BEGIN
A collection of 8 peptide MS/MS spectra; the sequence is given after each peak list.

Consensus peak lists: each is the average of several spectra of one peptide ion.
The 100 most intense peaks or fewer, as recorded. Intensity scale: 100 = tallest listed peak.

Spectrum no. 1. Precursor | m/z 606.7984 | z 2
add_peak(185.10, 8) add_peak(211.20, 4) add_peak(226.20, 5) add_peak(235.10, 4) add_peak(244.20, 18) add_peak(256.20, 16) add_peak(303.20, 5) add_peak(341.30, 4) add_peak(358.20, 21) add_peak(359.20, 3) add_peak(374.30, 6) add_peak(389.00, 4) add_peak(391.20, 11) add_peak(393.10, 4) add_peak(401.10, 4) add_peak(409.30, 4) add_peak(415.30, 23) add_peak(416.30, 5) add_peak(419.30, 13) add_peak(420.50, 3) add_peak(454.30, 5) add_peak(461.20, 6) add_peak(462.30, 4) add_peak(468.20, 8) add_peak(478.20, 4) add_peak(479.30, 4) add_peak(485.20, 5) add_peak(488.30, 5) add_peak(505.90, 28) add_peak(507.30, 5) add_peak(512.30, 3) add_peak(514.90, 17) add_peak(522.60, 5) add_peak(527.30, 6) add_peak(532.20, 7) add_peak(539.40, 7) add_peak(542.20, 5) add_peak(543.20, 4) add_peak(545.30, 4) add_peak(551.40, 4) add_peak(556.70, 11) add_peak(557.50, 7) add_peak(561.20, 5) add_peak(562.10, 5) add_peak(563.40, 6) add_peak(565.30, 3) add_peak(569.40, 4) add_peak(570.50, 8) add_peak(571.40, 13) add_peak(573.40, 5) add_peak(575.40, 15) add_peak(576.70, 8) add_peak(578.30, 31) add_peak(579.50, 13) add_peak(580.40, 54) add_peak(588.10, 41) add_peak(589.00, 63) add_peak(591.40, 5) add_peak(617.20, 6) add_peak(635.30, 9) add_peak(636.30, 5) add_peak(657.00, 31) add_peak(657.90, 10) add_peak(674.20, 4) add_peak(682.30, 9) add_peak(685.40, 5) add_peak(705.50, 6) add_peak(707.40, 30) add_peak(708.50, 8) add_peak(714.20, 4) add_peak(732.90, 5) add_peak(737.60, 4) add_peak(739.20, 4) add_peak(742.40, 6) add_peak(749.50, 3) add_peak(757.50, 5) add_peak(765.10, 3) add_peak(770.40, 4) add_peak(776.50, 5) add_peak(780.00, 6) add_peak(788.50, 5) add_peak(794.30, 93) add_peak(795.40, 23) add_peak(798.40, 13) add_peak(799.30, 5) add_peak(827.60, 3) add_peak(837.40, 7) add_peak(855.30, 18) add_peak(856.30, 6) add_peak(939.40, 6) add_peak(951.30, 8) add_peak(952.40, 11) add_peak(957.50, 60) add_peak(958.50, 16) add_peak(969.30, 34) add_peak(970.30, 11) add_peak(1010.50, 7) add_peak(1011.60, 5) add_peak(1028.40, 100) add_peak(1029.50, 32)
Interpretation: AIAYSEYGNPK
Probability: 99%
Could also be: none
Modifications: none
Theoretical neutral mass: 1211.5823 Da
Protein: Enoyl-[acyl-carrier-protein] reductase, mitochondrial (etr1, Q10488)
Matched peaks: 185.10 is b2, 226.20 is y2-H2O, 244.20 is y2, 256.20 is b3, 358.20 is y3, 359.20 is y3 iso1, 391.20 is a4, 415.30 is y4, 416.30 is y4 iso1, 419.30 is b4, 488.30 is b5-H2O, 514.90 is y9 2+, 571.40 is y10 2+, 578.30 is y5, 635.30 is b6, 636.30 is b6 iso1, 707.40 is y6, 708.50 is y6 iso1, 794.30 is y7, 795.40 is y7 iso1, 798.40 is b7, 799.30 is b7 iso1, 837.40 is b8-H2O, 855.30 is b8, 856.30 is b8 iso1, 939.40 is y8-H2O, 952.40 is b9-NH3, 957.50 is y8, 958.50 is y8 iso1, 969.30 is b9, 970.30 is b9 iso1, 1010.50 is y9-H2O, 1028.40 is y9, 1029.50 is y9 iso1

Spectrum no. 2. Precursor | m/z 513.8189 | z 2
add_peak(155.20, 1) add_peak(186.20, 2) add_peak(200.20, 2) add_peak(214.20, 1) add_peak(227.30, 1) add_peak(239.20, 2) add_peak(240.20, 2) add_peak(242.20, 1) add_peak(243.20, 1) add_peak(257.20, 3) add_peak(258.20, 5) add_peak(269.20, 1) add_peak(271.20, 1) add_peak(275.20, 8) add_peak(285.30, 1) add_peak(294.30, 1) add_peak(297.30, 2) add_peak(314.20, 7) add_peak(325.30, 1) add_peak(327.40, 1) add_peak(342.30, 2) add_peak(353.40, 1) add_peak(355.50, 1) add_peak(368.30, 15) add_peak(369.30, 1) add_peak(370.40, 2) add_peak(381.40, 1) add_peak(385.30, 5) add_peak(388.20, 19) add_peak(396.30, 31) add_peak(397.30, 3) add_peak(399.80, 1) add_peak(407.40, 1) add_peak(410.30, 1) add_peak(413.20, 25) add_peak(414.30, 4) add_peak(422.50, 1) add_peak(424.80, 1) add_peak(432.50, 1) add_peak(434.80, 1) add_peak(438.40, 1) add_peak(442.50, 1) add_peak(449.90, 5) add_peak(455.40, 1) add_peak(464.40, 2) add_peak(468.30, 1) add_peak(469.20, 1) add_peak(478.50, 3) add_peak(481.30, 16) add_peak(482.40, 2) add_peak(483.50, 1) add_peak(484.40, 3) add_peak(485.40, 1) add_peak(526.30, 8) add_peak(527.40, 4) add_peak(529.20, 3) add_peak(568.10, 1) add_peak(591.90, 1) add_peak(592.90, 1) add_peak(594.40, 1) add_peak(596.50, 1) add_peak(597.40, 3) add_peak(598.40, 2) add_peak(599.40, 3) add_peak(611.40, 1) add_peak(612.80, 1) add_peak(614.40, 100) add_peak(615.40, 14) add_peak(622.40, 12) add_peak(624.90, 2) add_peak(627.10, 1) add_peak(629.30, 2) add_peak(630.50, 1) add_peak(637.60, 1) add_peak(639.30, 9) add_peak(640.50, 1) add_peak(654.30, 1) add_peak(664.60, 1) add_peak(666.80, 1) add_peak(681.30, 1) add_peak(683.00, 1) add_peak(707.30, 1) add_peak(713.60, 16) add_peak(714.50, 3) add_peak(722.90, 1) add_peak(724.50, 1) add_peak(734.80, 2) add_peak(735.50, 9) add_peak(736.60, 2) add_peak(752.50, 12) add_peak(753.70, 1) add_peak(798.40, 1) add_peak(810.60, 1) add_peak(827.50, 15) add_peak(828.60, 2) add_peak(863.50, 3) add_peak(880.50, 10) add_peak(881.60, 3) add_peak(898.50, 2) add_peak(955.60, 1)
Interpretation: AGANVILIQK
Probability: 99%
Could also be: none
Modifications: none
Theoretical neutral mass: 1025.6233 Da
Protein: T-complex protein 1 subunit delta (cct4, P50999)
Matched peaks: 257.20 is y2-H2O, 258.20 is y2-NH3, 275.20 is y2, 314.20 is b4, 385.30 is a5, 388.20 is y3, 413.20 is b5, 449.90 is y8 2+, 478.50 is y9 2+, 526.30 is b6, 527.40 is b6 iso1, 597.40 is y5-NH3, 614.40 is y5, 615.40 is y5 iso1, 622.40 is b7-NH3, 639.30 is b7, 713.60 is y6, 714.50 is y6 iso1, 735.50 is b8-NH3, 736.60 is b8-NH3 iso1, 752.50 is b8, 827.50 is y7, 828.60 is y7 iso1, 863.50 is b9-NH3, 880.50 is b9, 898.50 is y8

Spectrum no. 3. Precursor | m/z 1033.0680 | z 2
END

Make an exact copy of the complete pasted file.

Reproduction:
A collection of 8 peptide MS/MS spectra; the sequence is given after each peak list.

Consensus peak lists: each is the average of several spectra of one peptide ion.
The 100 most intense peaks or fewer, as recorded. Intensity scale: 100 = tallest listed peak.

Spectrum no. 1. Precursor | m/z 606.7984 | z 2
add_peak(185.10, 8) add_peak(211.20, 4) add_peak(226.20, 5) add_peak(235.10, 4) add_peak(244.20, 18) add_peak(256.20, 16) add_peak(303.20, 5) add_peak(341.30, 4) add_peak(358.20, 21) add_peak(359.20, 3) add_peak(374.30, 6) add_peak(389.00, 4) add_peak(391.20, 11) add_peak(393.10, 4) add_peak(401.10, 4) add_peak(409.30, 4) add_peak(415.30, 23) add_peak(416.30, 5) add_peak(419.30, 13) add_peak(420.50, 3) add_peak(454.30, 5) add_peak(461.20, 6) add_peak(462.30, 4) add_peak(468.20, 8) add_peak(478.20, 4) add_peak(479.30, 4) add_peak(485.20, 5) add_peak(488.30, 5) add_peak(505.90, 28) add_peak(507.30, 5) add_peak(512.30, 3) add_peak(514.90, 17) add_peak(522.60, 5) add_peak(527.30, 6) add_peak(532.20, 7) add_peak(539.40, 7) add_peak(542.20, 5) add_peak(543.20, 4) add_peak(545.30, 4) add_peak(551.40, 4) add_peak(556.70, 11) add_peak(557.50, 7) add_peak(561.20, 5) add_peak(562.10, 5) add_peak(563.40, 6) add_peak(565.30, 3) add_peak(569.40, 4) add_peak(570.50, 8) add_peak(571.40, 13) add_peak(573.40, 5) add_peak(575.40, 15) add_peak(576.70, 8) add_peak(578.30, 31) add_peak(579.50, 13) add_peak(580.40, 54) add_peak(588.10, 41) add_peak(589.00, 63) add_peak(591.40, 5) add_peak(617.20, 6) add_peak(635.30, 9) add_peak(636.30, 5) add_peak(657.00, 31) add_peak(657.90, 10) add_peak(674.20, 4) add_peak(682.30, 9) add_peak(685.40, 5) add_peak(705.50, 6) add_peak(707.40, 30) add_peak(708.50, 8) add_peak(714.20, 4) add_peak(732.90, 5) add_peak(737.60, 4) add_peak(739.20, 4) add_peak(742.40, 6) add_peak(749.50, 3) add_peak(757.50, 5) add_peak(765.10, 3) add_peak(770.40, 4) add_peak(776.50, 5) add_peak(780.00, 6) add_peak(788.50, 5) add_peak(794.30, 93) add_peak(795.40, 23) add_peak(798.40, 13) add_peak(799.30, 5) add_peak(827.60, 3) add_peak(837.40, 7) add_peak(855.30, 18) add_peak(856.30, 6) add_peak(939.40, 6) add_peak(951.30, 8) add_peak(952.40, 11) add_peak(957.50, 60) add_peak(958.50, 16) add_peak(969.30, 34) add_peak(970.30, 11) add_peak(1010.50, 7) add_peak(1011.60, 5) add_peak(1028.40, 100) add_peak(1029.50, 32)
Interpretation: AIAYSEYGNPK
Probability: 99%
Could also be: none
Modifications: none
Theoretical neutral mass: 1211.5823 Da
Protein: Enoyl-[acyl-carrier-protein] reductase, mitochondrial (etr1, Q10488)
Matched peaks: 185.10 is b2, 226.20 is y2-H2O, 244.20 is y2, 256.20 is b3, 358.20 is y3, 359.20 is y3 iso1, 391.20 is a4, 415.30 is y4, 416.30 is y4 iso1, 419.30 is b4, 488.30 is b5-H2O, 514.90 is y9 2+, 571.40 is y10 2+, 578.30 is y5, 635.30 is b6, 636.30 is b6 iso1, 707.40 is y6, 708.50 is y6 iso1, 794.30 is y7, 795.40 is y7 iso1, 798.40 is b7, 799.30 is b7 iso1, 837.40 is b8-H2O, 855.30 is b8, 856.30 is b8 iso1, 939.40 is y8-H2O, 952.40 is b9-NH3, 957.50 is y8, 958.50 is y8 iso1, 969.30 is b9, 970.30 is b9 iso1, 1010.50 is y9-H2O, 1028.40 is y9, 1029.50 is y9 iso1

Spectrum no. 2. Precursor | m/z 513.8189 | z 2
add_peak(155.20, 1) add_peak(186.20, 2) add_peak(200.20, 2) add_peak(214.20, 1) add_peak(227.30, 1) add_peak(239.20, 2) add_peak(240.20, 2) add_peak(242.20, 1) add_peak(243.20, 1) add_peak(257.20, 3) add_peak(258.20, 5) add_peak(269.20, 1) add_peak(271.20, 1) add_peak(275.20, 8) add_peak(285.30, 1) add_peak(294.30, 1) add_peak(297.30, 2) add_peak(314.20, 7) add_peak(325.30, 1) add_peak(327.40, 1) add_peak(342.30, 2) add_peak(353.40, 1) add_peak(355.50, 1) add_peak(368.30, 15) add_peak(369.30, 1) add_peak(370.40, 2) add_peak(381.40, 1) add_peak(385.30, 5) add_peak(388.20, 19) add_peak(396.30, 31) add_peak(397.30, 3) add_peak(399.80, 1) add_peak(407.40, 1) add_peak(410.30, 1) add_peak(413.20, 25) add_peak(414.30, 4) add_peak(422.50, 1) add_peak(424.80, 1) add_peak(432.50, 1) add_peak(434.80, 1) add_peak(438.40, 1) add_peak(442.50, 1) add_peak(449.90, 5) add_peak(455.40, 1) add_peak(464.40, 2) add_peak(468.30, 1) add_peak(469.20, 1) add_peak(478.50, 3) add_peak(481.30, 16) add_peak(482.40, 2) add_peak(483.50, 1) add_peak(484.40, 3) add_peak(485.40, 1) add_peak(526.30, 8) add_peak(527.40, 4) add_peak(529.20, 3) add_peak(568.10, 1) add_peak(591.90, 1) add_peak(592.90, 1) add_peak(594.40, 1) add_peak(596.50, 1) add_peak(597.40, 3) add_peak(598.40, 2) add_peak(599.40, 3) add_peak(611.40, 1) add_peak(612.80, 1) add_peak(614.40, 100) add_peak(615.40, 14) add_peak(622.40, 12) add_peak(624.90, 2) add_peak(627.10, 1) add_peak(629.30, 2) add_peak(630.50, 1) add_peak(637.60, 1) add_peak(639.30, 9) add_peak(640.50, 1) add_peak(654.30, 1) add_peak(664.60, 1) add_peak(666.80, 1) add_peak(681.30, 1) add_peak(683.00, 1) add_peak(707.30, 1) add_peak(713.60, 16) add_peak(714.50, 3) add_peak(722.90, 1) add_peak(724.50, 1) add_peak(734.80, 2) add_peak(735.50, 9) add_peak(736.60, 2) add_peak(752.50, 12) add_peak(753.70, 1) add_peak(798.40, 1) add_peak(810.60, 1) add_peak(827.50, 15) add_peak(828.60, 2) add_peak(863.50, 3) add_peak(880.50, 10) add_peak(881.60, 3) add_peak(898.50, 2) add_peak(955.60, 1)
Interpretation: AGANVILIQK
Probability: 99%
Could also be: none
Modifications: none
Theoretical neutral mass: 1025.6233 Da
Protein: T-complex protein 1 subunit delta (cct4, P50999)
Matched peaks: 257.20 is y2-H2O, 258.20 is y2-NH3, 275.20 is y2, 314.20 is b4, 385.30 is a5, 388.20 is y3, 413.20 is b5, 449.90 is y8 2+, 478.50 is y9 2+, 526.30 is b6, 527.40 is b6 iso1, 597.40 is y5-NH3, 614.40 is y5, 615.40 is y5 iso1, 622.40 is b7-NH3, 639.30 is b7, 713.60 is y6, 714.50 is y6 iso1, 735.50 is b8-NH3, 736.60 is b8-NH3 iso1, 752.50 is b8, 827.50 is y7, 828.60 is y7 iso1, 863.50 is b9-NH3, 880.50 is b9, 898.50 is y8

Spectrum no. 3. Precursor | m/z 1033.0680 | z 2